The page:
For those of you who lament the decline of the modern detective novel – and we are legion, to be sure – I have three words: Hans Olav Lahlum. The Human Flies, his debut novel, is by no means perfect – it’s in need of a good edit, as there’s a tendency to repeat ad infinitum information gleaned and interpreted elsewhere – but it’s honestly about as close to a classically-motivated, -structured, and -executed novel as I imagine you’ll find in the 21st century. The fact that it has almost the exact same setup as the likes of The Wooden Overcoat, The Black Shrouds and Our First Murder with a killing in a guest-house (here a small apartment block) of which one of the denizens is undoubtedly guilty certainly helps, but Lahlum is also smart enough to build on this base in very classical ways. But for a few dates and key events – it is set in 1968 – this could almost have been written in the late 1940s.
To add to the fun, it also starts with an impossible murder: gunshots heard in an apartment, people rush to the scene before the killer would have chance to get away, and upon opening the locked door there’s a dead body but no killer, no weapon, and no other exit. Cue detective Kolbjørn Kristiansen – that and his being blonde is pretty much all you’re told about him, so the nickname K2 may purely be a result of his initials rather than also his physical size – who swiftly finds himself out of his depth, as everyone in the building seems blameless, even given the victim’s relative celebrity and potential for enemies. And then he gets a phone call…
Sometimes you encounter a character you wish was in their particular book more; I felt like this about Joe Pike in Robert Crais’ early Elvis Cole novels, and I still do about Colonel Race whenever he pops up in the Poirot canon. Patricia Louise Isabelle Elizabeth Borchmann, for tis she the phone call brings Kristiansen into contact with, is such a character: the 18 year-old, wheelchair-bound genius daughter of an acquaintance of Kristiansen’s father, Patricia feels she may have some perspective to offer on the crime, and every moment she is not on the page following her introduction to proceedings feels wasted. Lahlum doesn’t go out his way to make her a paradigm of virtue, and it works incredibly strongly in her favour: she is childish and churlish and rude at times, and astonishingly juvenile at others, but also capable of brilliant insights and deduction and the impact she had on both the investigation and the book cannot be overstated.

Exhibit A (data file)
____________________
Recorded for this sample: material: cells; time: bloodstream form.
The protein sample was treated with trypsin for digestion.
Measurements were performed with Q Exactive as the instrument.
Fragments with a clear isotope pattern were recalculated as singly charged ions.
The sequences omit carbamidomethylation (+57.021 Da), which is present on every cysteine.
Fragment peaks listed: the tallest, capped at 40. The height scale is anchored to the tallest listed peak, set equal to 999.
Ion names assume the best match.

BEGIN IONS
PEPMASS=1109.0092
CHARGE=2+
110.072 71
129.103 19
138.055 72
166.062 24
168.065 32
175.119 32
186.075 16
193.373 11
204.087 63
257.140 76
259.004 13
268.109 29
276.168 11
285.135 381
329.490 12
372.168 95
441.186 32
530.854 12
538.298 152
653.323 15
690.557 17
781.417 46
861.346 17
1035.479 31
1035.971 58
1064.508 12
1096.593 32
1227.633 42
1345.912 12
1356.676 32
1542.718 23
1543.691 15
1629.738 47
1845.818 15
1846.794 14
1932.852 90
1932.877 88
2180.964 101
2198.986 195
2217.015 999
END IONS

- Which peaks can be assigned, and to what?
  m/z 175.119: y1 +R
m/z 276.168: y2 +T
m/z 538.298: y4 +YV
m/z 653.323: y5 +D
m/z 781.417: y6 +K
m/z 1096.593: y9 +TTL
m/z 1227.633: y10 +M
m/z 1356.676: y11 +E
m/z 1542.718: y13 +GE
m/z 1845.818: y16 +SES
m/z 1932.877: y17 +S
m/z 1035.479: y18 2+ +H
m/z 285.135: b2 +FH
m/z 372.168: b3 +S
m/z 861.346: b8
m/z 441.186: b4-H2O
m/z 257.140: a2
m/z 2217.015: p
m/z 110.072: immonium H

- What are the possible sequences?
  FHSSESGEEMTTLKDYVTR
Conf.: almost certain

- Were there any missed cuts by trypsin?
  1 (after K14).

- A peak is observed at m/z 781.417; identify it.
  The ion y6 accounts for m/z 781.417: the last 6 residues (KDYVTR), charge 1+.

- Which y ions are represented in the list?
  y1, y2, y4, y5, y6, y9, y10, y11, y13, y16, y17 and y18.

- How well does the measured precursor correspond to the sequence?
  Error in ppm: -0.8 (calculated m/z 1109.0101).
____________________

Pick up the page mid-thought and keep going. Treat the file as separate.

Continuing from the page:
The patterns that begin to develop in no way feel like something that would happen in the real world, but as a piece of puzzle plotting they are fabulous (harking back to last week, it does almost feel like a Paul Halter novel at times in this regard). I intend to give very little away, suffice to say that in less capable hands this would appear corny and over-reliant on coincidence, and the way Lahlum has worked out the intricacies of his plot is hugely, hugely impressive. The accrual of the facts and various strands feels just about scattershot enough to warrant Patricia’s sharpened mind to link the relevant facts, and if her involvement in a murder investigation seems rather unlikely, or the occasional leap of what purports to be logic a little specious, you’ll hopefully be too caught up to really mind.
The impossible murder angle is resolved almost immediately Patricia appears on the scene, and uses key ideas from several famous examples (there’s one key one I could name that would give everything away almost at once, in fact). Later developments echo (though never explicitly resolve) a device used by Edmund Crispin, and the characters themselves even talk about “doing a Poirot” in gathering all the suspects together for the final Big Clarification…but in no way does this borrowing reduce the prestige of the book itself. Indeed, it feels more like a celebration of these classic tropes than an idea-drought or simply stealing stuff and hoping no-one will notice. I can believe Lahlum is a huge fan of the classics, and he should be commended for what he has achieved here (and being Norwegian, no less, when the expectation is gloomy and glowering miserablism…how unfashionable of him!).
The downfall is the relentlessness of the considered pacing (something it shares with Ulf Durling’s Hard Cheese from a couple of weeks back) and the absence of a sharper editor. The clues may be a bit thin and the perpetrator a little poorly-hidden, but for a first novel it gives me plenty of hope for what Lahlum will go on to produce (the will-reading scene herein is a particular triumph of comedy, drama and plot explored simultaneously). And for the coup that is Patricia alone this more than warrants a look.